posted by homunculus at 12:08 AM on November 12, 2007 [2 favorites]


Maybe oxycodone abuse isn't such a big deal. If Rush Limbaugh can do it, it must be pretty cool.
posted by stavrogin at 12:26 AM on November 12, 2007


My favourite poppy of yore: the frieze on Palazzo Bartolini-Salimbeni in Florence.
The tale goes that the 16th century merchant Bartolini invited all his competitors to a grand feast and laced their vino with opium, so that he was the only one awake early the next morning to clinch a massive spice deal with the eastern traders who'd arrived in Pisa. To add insult to injury, he decorated the palazzo built with the earnings from the deal with a bas-relief of his new chosen emblem: three poppy-pods - and rubbed it all in with a reminder written in each window's cross-bar: "per non dormire". (D'Annunzio is likely to have appropriated the phrase during a stay at the hotel that still occupies the back of the building.)
posted by progosk at 12:34 AM on November 12, 2007 [3 favorites]


[errata corrige: spice silk deal.]
posted by progosk at 12:36 AM on November 12, 2007


Maybe oxycodone abuse isn't such a big deal. If Rush Limbaugh can do it, it must be pretty cool.

Or alternatively, if even a big shot conservative media personality like Rush Limbaugh stands so little chance of getting adequate pain medication without going to the black market, what hope is there for the rest of us?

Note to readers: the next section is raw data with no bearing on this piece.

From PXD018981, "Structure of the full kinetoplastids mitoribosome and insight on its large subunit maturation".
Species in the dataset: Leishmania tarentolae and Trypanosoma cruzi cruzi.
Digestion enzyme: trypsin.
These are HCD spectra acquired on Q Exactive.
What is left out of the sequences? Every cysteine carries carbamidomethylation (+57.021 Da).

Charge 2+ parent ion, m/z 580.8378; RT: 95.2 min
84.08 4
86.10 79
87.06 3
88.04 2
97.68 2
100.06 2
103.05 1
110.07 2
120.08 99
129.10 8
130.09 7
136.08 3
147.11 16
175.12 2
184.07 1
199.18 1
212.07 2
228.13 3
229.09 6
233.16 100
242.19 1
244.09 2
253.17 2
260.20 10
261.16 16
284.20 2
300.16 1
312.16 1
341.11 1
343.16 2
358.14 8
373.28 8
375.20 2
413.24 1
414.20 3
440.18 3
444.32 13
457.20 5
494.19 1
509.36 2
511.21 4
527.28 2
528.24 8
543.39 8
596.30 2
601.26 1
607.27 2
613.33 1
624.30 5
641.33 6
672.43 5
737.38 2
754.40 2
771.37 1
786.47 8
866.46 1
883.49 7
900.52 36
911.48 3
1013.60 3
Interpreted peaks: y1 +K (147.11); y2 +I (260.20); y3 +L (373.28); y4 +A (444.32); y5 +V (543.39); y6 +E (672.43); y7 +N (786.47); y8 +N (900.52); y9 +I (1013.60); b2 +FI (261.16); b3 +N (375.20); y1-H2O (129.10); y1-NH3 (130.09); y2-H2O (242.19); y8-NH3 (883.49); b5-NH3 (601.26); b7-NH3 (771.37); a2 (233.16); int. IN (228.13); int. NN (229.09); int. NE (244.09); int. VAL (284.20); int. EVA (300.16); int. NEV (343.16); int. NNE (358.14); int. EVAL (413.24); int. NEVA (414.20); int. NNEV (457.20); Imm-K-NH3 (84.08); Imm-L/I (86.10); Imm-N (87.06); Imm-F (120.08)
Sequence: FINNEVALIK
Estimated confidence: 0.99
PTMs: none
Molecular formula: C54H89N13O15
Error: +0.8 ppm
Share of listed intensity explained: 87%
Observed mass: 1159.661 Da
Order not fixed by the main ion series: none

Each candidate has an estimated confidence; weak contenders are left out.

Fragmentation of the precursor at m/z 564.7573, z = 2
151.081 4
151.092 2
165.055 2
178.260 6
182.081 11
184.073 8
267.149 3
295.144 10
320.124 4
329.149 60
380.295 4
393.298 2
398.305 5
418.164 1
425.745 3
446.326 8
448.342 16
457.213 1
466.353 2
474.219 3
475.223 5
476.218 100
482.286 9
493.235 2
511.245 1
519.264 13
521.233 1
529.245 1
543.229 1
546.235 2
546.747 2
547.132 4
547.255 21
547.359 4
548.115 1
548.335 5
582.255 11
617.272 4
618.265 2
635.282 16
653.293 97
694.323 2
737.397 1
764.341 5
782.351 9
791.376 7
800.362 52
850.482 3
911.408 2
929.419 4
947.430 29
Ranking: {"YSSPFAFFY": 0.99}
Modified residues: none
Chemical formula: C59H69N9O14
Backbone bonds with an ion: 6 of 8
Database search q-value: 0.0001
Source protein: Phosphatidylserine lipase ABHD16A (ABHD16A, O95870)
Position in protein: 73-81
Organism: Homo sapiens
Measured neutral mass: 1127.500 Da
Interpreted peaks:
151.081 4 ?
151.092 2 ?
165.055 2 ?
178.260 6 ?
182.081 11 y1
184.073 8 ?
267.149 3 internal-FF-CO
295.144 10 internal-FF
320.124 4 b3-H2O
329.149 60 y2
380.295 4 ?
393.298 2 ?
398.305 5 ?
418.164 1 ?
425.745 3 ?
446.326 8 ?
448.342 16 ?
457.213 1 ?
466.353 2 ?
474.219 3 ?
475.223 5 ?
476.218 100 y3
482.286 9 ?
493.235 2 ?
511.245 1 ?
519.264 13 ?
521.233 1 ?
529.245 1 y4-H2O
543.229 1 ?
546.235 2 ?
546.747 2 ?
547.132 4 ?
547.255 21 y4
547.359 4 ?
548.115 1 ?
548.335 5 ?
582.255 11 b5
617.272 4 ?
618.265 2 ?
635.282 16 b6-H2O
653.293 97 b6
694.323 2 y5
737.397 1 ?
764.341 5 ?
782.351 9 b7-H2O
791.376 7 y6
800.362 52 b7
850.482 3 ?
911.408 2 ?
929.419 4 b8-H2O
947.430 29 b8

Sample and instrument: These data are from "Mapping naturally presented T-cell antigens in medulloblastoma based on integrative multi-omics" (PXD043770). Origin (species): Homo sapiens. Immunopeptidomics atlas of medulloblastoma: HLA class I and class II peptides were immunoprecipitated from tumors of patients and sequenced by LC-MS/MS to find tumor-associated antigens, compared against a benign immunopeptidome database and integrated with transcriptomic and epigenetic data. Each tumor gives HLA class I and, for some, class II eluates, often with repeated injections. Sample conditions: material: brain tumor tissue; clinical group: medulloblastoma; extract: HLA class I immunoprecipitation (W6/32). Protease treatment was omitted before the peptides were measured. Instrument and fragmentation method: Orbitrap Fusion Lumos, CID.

posted by PeterMcDermott at 3:17 AM on November 12, 2007 [1 favorite]


As far as opioid shortage goes, it isn't really a supply shortage (yet).

Actually it is. British pharmacies have been reporting critical shortages in legal diamorphine supplies for the last two years or so now. Many people who were originally on diamorphine prescriptions have been moved over to synthetics.

The impact of the national shortage of diamorphine.
posted by PeterMcDermott at 3:25 AM on November 12, 2007 [1 favorite]


PeterMcDermott, the diamorphine shortage doesn't seem to have much to do with lack of raw material. More like problems at Chiron, and low capacity at Wockhardt.
posted by daksya at 3:57 AM on November 12, 2007


Should have added: the Swiss (& Dutch) don't seem to have had a lack of heroin. Apparently, the NHS can't tap that supply because of the specific formulation they desire i.e. freeze-dried ampoules. Afghans can't do much about that.
posted by daksya at 4:00 AM on November 12, 2007


Thanks for stealing the topic of my one liner in the rememberance day flamewar thread, you bastard.
posted by [expletive deleted] at 4:16 AM on November 12, 2007


That's John McCrae.
posted by oaf at 4:21 AM on November 12, 2007 [1 favorite]


The Brits should just swallow their fucking pride and buy some black tar from the Afghans. It's only just deserts for the Opium Wars.
posted by [expletive deleted] at 4:22 AM on November 12, 2007